The Beginning

Jim Downie is the father of Lodge 359.  He had been on opposite poles from the shipyards’ Boilermakers Union Local #1 since its formation in 1927 as he was a member of International Brotherhood of Boilermakers Lodge 194 since the First World War.  Local #1 was formed by a renegade group of his fellow Scots.  

During the depression years neither Local #1 nor Lodge 194 had much employment.  The few boilermakers who did have steady employment were working in the railway shops.

During World War Two the shipyards boomed and Local #1 grew to become the largest local Union in Canada.  It was plagued by dissension, but nevertheless, it ruled the roost in the shipbuilding industry.

Industrial shops were another sector where Local #1 (Marine workers) and the Steelworkers Union were in competition for members.  The construction industry was at a near standstill as far as boilermakers was concerned.   The exception was a ferry built at Kelowna in 1935, a boiler at Ocean Falls in 1938, the odd tank here & there and some waterline work.  Lodge 194 Boilermakers had tough going.

Figure 2: Ocean Falls – 1938

At war’s end the province was poised to enter a construction boom and Jim Downie was determined that the Boilermakers would be represented by construction Boilermakers.  Lodge 194 was dominated by railroad boilermakers and the shipyard boilermakers were under the thumb of Local #1.

Lodge 359 came into being as a result of an organizing meeting which took place in the Elk’s Hall in North Vancouver.  Present were a crew of Boilermakers working for C.C. Moore & Co. at the BC Sugar Refinery on the Vancouver waterfront.  Jim Downie chaired the meeting and signed the crew into the International Brotherhood of Boilermakers.  Subsequently a charter was issued on March 15, 1946 naming the 21 charter members.  Lodge headquarters was established in the Labour Headquarters building located at 529 Beatty Street.  Lodge 359 soon became an affiliate of the Vancouver, New Westminster and District & Construction Trades’ Council.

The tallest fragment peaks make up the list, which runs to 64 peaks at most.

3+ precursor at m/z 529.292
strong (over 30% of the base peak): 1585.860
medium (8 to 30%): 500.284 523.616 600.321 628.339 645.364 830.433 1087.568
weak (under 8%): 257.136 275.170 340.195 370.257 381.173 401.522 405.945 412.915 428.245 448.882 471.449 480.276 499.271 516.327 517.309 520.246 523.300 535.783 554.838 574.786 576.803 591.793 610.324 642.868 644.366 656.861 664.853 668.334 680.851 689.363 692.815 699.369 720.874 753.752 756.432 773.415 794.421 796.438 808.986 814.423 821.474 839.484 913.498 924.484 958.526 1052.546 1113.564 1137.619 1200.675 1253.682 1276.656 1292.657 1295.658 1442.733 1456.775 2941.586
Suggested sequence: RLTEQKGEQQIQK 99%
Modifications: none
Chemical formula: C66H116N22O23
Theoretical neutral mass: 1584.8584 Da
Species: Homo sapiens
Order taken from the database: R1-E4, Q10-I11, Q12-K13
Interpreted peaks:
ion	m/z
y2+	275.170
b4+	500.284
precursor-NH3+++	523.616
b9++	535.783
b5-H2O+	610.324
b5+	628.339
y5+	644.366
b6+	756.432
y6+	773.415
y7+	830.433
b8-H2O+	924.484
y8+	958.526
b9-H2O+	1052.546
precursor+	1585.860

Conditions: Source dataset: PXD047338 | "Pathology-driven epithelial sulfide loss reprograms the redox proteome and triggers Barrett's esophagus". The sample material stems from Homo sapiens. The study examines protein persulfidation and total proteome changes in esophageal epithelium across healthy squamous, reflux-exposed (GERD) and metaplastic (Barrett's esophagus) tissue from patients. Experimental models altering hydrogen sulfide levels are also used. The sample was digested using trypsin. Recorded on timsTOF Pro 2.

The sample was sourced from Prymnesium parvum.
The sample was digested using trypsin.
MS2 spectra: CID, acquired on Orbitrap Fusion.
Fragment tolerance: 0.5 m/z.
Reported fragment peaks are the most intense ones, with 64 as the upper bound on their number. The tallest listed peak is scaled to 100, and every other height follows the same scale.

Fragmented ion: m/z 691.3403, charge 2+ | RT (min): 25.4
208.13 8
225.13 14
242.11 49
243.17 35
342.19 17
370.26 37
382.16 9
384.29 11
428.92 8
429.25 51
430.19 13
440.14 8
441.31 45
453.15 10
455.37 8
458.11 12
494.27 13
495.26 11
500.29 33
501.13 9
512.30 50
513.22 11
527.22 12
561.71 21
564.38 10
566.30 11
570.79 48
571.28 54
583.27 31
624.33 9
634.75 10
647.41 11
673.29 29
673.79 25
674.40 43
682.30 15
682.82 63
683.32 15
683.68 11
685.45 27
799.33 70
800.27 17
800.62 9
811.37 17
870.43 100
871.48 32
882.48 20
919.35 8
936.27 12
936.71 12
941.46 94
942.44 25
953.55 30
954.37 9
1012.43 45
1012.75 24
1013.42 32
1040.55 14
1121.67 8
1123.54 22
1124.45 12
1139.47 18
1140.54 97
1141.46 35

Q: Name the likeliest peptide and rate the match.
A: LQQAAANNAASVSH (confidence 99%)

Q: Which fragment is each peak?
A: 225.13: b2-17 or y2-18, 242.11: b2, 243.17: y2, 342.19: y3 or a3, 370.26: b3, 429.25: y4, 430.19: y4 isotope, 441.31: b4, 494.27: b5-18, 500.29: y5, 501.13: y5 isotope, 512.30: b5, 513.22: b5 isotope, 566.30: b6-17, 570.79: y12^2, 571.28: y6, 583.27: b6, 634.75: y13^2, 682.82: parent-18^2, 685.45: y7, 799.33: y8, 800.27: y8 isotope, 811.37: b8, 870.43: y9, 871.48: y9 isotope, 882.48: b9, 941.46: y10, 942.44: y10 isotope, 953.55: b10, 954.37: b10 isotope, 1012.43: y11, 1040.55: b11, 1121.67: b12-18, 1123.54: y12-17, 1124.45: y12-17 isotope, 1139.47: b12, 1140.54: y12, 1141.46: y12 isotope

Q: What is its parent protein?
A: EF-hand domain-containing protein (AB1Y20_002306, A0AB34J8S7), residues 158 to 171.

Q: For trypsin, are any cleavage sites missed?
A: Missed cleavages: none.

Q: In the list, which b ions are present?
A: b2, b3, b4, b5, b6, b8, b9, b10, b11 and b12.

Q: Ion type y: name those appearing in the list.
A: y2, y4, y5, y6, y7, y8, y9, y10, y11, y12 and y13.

Figure 3: 1948 Tank project in Vancouver.

Jim Downie was elected the first President of the Lodge.  After the first year of operation without an agent, Downie became the Business Agent and was partially paid by the International.   He was 62 years of age, but his years of experience in inter-union rivalry was a valuable asset to the young Local Lodge.  There was other organizations who had aspirations of taking over the boilermakers jurisdiction, so the new Lodge needed strong guidance.  It would take a man like Downie, with a lot of dagger wounds in his back, to give the leadership required.

Figure 4: John Hart Dam, crew members on the surge towers.

Horton Steel Works came to the province in 1946 to do boilermakers work at the John Hart Dam on Vancouver Island, some of whom came out of Local #1, but who had joined Lodge 359.  The Easterners, out of Lodge 271, Montreal, decided to stay on the coast which was a boom for the new boilermaker Lodge as their expertise helped to establish a good reputation.

Soon other Hydro electric projects such as the Bridge River Project were undertaken as well as new grassroots pulp mills at Port Albernie, Harmac and Duncan Bay, all were underway by the end of 1949.  The giant ALCAN Project got rolling in the early 1950’s as did a paper mill expansion at Powell River.

Figure 5: Crew of Boilermakers going into one of the tunnels at Kemano, once the largest construction project in the world.  Local 359 membership peaked out at 800 people during this time.